US trade representative says efforts on a phase-two deal with China have faltered

  • ‘We need to turn the page on the old playbook,’ Katherine Tai tells Congress, saying talks to build on the phase-one deal ‘have been unduly difficult’
  • ‘China continues to double down on … plans that do not include meaningful reforms that address our concerns, or those of our allies,’ she adds

Washington’s top trade official said on Wednesday that negotiations with Beijing are not progressing and that the US must deepen economic relations both with traditional allies and countries beyond that sphere, particularly in Asia and Africa.

Speaking before the House Ways and Means Committee, US Trade Representative Katherine Tai said that talks with China intended to forge an agreement on issues beyond the phase-one deal reached more than two years ago “have been unduly difficult and we need to turn the page on the old playbook”.

“That starts with developing new domestic tools and making strategic investments to maintain our global competitive edge,” she added, urging lawmakers to pass a final version of legislation aimed at giving the US a boost over China.

The House and Senate began the formal process last week of reconciling the two versions of the bill.

Under the trade deal reached with the Trump administration in 2020, China committed to buying US$200 billion of US goods and services above 2017 levels over a two-year period.

That agreement expired at the end of December, with Beijing missing that goal and with both sides failing to agree on a new round of talks.

“It has become increasingly clear over recent years and in the past few months that China continues to double down on a state-centred economic system and plans that do not include meaningful reforms that address our concerns, or those of our allies,” Tai testified.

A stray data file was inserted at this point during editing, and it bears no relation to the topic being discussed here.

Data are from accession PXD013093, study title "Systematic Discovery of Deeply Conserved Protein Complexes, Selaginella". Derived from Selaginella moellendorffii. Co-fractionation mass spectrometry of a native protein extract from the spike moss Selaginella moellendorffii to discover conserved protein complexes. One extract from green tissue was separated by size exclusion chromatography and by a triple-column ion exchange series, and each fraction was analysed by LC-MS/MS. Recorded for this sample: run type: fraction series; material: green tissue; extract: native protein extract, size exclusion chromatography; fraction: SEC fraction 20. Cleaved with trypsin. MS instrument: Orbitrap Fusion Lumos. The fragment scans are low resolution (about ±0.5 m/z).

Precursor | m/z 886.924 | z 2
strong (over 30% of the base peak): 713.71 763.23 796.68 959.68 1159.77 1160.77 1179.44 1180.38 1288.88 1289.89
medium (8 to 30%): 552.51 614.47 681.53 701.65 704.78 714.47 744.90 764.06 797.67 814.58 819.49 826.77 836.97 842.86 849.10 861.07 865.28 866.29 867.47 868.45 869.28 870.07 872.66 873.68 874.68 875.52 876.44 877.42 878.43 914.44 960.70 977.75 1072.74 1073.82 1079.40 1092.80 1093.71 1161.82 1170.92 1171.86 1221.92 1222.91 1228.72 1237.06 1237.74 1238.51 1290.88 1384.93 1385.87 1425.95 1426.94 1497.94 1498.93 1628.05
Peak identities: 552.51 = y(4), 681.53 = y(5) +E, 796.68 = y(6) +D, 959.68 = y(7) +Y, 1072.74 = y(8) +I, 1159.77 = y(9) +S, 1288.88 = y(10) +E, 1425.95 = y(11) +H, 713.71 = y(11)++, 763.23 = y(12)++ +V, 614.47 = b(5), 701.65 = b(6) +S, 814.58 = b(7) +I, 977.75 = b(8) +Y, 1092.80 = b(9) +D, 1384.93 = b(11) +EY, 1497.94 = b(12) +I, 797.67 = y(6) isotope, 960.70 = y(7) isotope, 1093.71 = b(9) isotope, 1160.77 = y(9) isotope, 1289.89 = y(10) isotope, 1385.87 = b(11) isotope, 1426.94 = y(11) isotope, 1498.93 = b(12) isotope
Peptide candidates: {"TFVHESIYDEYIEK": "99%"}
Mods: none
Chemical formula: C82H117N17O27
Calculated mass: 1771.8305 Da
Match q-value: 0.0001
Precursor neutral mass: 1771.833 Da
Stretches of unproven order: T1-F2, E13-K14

From its earliest days in 2021, the Biden administration has sought to bolster trade and economic ties with allies and partners, largely as a result of tensions with Beijing.

That includes new or relaunched initiatives, among them the US-EU Trade and Technology Council; the India-United States Trade Policy Forum; and the US/UK Dialogues on the Future of Atlantic Trade – the first of which was held in the US port city of Baltimore last week.

Discussing Tai’s remarks, Mary Lovely, a senior fellow at the Peterson Institute for International Economics, said that China had made some advances, citing its efforts on intellectual property protections and liberalising foreign direct investment in its financial sector.

But she noted difficult areas, including China’s use of non-tariff barriers to slow down US exports during the trade war.

“I don’t know if there’s much basis for easing [tensions in] the relationship at this point,” Lovely said.

Tai also touted the administration’s diplomatic outreach during the hearing.

“We’ve … demonstrated in our conversations with India, with Vietnam, with the Philippines, that there are ways to secure market access without a really large, comprehensive, traditional type of free-trade agreement,” she said.

With Britain, the European Union and Kenya, Tai noted, “I have spent a lot of time in the last year continuing to build our relationship on trade bilaterally, but also in multilateral forums, where we overlap, whether it’s the G7, the G20, the OECD, the WTO.

“I think that really the sky’s the limit in terms of the opportunities that are before us.”

The Biden administration’s “vigorous pursuit for better relations, particularly with Europe, has already borne significant fruit,” said Lovely.

“The view from Europe is that there’s been a sea change, and that they really see a partnership developing very rapidly with the Biden administration.”

Representative Adrian Smith, Republican of Nebraska, during the committee hearing


At the hearing committee members also pressed Tai about how tough she would get on Chinese barriers to market access. But many, including Representative Adrian Smith, Republican of Nebraska, also urged setting up an easier process for US companies to win exemptions from tariffs that have been placed on Chinese goods.

“While I’m glad to see a few hundred exclusions were issued last week, the view of our conference is that all Americans affected by the tariffs should have an opportunity to apply for exclusions,” Smith said.

Asked by Representative Vern Buchanan, Republican of Florida, whether the Biden administration is inclined to open the tariff exclusions further, Tai said that these concerns were “of utmost importance” and pledged to discuss the issue with Buchanan and other lawmakers weighing in on it.

According to Lovely, making the tariff exemption process easier and more transparent would benefit small- and medium-sized companies.

But, she said, “I think the US needs to really think about whether these tariffs serve its own strategic interests”.

Tai is to testify before the Senate Finance Committee on Thursday.

Authors: Joshua Cartwright, Robert Delaney, SCMP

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